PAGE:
The worn face of Taylor has a nice counterpoint in the elderly land baron who controls the valley where Taylor and his brother are homesteading. He is played by Donald Crisp, a man whose loathing for violence places the future of the brothers in jeopardy as Cassavetes inevitably spins out of control. Crisp, one of the greatest character actors of his era, from the teens to the early sixties, may have felt a sense of deja vu when he undertook the role of Dennis Dineen, who is one more philosophical man looking back on life from a western perspective, though his character was more fully developed in Anthony Mann’s The Man From Laramie (1955), which I wrote about here in an earlier blog.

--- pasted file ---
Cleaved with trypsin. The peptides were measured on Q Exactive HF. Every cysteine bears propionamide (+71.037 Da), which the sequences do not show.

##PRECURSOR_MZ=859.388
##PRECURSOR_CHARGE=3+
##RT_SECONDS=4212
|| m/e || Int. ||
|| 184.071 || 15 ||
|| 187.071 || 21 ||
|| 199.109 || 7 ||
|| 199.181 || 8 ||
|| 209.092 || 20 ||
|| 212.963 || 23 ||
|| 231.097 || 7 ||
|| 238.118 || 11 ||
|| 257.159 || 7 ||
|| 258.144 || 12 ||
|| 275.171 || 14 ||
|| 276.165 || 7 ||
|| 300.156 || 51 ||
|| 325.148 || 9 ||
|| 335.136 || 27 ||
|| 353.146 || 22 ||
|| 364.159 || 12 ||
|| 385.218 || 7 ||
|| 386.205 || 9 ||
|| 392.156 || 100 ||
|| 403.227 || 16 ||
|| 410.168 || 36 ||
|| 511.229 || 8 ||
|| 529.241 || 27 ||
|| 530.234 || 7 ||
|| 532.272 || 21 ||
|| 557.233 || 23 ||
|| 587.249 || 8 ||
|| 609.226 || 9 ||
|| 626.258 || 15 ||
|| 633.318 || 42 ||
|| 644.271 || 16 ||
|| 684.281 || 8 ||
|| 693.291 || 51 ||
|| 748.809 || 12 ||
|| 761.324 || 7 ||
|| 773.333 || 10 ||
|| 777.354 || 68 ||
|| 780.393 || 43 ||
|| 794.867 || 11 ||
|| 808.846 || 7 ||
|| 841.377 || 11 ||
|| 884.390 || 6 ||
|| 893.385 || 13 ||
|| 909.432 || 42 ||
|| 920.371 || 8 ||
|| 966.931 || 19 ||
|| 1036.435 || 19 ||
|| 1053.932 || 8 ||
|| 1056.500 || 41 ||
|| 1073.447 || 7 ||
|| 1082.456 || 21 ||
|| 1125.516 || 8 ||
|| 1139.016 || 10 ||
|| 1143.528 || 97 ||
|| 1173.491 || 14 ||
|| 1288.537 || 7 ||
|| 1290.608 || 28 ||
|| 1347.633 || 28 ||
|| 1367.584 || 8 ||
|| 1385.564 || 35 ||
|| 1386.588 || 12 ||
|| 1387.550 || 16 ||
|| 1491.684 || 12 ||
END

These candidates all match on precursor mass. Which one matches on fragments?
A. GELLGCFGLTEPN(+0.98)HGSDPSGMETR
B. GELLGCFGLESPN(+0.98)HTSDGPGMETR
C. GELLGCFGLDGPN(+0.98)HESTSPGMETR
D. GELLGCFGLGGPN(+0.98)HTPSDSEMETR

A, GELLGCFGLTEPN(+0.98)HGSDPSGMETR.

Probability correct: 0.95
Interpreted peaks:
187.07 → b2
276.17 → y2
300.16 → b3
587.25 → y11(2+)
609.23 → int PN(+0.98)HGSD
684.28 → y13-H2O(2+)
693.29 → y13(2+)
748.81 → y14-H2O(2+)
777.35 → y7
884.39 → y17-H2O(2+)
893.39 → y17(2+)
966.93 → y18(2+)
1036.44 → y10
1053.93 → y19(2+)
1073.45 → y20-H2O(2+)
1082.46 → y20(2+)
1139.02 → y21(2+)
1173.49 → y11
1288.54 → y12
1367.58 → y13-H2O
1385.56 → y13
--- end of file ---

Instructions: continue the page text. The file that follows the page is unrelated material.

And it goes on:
The elements of the story all fall into place when three other characters are placed in the scene. The first is the wonderfully gritty character actor, Charles McGraw as “Larry Venables, Gunfighter” who arrives in town early in the movie, takes over the saloon, verbally and physically abusing poor Jay Adler (uncredited as usual!) while asking pointed questions about the exact whereabouts of his one-time opponent (Robert Taylor). Bad boy McGraw departs the movie far too soon in an unexpectedly electrifying scene in the saloon which is the blood christening for Cassavetes, who then proceeds to celebrate the event over corpse with assorted hangers on. According to Alan K. Rode in his excellent biography of the actor, McGraw‘s all too brief appearance was particularly vexing for his fellow character actor Richard Erdman, who had a small part in the movie as a saddle tramp and had hoped that “we were going to have this great heavy for the balance of the film.”